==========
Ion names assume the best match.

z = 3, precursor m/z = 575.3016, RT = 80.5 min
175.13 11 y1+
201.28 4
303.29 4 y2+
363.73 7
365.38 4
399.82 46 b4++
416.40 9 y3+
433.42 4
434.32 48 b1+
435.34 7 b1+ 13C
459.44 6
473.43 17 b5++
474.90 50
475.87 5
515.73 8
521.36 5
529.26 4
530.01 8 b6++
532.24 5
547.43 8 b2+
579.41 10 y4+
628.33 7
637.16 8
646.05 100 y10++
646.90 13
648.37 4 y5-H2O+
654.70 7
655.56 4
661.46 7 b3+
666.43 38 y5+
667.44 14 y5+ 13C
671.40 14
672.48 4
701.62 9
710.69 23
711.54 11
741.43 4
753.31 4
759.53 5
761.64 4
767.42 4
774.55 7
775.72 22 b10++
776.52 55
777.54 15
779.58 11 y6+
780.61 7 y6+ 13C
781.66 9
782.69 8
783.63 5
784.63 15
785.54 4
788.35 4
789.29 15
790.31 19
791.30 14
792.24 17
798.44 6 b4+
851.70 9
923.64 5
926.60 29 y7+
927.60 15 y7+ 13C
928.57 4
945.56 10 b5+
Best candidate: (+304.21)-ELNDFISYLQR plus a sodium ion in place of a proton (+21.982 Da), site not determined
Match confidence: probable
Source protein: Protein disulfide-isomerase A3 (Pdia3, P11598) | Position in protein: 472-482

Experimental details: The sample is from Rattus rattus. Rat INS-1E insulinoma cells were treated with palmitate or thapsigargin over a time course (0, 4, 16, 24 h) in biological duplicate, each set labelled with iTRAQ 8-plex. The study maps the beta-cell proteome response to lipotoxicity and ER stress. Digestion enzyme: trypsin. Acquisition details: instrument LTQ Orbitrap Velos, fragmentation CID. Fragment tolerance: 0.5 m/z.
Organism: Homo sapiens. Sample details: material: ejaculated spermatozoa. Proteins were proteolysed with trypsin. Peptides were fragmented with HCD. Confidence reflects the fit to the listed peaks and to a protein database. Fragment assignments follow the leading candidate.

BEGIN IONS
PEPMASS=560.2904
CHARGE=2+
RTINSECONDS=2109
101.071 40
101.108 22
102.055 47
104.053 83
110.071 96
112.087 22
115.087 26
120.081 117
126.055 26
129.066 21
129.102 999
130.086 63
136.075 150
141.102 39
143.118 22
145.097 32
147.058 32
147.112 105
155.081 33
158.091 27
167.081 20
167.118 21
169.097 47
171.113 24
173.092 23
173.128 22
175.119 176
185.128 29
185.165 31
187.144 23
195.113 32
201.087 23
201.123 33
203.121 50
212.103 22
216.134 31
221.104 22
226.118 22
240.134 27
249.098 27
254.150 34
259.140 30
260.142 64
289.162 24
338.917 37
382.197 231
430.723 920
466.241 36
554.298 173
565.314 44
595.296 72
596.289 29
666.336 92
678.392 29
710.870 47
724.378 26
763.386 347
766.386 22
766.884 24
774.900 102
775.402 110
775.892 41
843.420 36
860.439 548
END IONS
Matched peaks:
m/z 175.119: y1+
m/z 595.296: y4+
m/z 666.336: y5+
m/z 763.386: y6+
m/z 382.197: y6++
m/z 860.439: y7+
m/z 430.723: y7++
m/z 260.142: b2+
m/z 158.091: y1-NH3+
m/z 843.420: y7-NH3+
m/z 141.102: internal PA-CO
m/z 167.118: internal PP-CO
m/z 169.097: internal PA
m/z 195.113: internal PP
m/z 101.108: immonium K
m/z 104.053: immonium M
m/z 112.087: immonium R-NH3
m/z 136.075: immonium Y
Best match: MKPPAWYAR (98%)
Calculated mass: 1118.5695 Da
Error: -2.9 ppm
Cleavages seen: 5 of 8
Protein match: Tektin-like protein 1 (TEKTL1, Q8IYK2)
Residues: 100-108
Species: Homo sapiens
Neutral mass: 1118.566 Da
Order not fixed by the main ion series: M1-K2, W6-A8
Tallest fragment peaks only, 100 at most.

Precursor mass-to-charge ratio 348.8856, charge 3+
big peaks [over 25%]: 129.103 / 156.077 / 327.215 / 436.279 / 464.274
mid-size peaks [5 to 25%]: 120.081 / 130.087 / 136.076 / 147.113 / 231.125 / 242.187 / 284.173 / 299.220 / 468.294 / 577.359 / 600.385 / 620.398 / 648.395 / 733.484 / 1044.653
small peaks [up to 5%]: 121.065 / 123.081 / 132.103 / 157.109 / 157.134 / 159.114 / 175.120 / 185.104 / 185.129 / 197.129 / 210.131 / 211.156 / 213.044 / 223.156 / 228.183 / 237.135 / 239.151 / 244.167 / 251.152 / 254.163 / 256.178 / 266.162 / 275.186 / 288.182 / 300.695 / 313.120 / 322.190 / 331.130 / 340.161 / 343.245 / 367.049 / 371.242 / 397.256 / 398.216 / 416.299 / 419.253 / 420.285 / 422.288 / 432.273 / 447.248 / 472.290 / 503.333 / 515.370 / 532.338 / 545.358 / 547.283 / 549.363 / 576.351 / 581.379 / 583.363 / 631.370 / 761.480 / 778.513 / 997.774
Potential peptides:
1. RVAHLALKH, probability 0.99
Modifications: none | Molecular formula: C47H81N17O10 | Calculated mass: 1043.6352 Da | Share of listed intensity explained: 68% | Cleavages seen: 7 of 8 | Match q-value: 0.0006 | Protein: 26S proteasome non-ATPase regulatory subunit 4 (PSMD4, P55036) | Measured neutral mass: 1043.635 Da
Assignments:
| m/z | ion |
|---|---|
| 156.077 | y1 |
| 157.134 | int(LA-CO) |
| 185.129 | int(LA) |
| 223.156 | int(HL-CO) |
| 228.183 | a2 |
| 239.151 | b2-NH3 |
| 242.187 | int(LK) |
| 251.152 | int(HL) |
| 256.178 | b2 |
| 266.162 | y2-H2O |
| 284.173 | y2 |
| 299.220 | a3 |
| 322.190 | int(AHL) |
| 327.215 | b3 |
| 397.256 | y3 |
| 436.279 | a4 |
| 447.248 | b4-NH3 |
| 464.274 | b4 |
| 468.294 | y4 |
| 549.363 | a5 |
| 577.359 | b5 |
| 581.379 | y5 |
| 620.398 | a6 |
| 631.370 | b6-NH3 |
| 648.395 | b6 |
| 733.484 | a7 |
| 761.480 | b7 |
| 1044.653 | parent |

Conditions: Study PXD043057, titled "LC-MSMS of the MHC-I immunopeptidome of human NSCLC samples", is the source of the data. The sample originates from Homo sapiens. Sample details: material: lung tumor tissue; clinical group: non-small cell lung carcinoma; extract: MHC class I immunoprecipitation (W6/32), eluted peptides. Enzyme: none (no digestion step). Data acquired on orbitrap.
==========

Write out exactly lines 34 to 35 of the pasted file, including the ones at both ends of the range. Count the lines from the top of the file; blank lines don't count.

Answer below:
671.40 14
672.48 4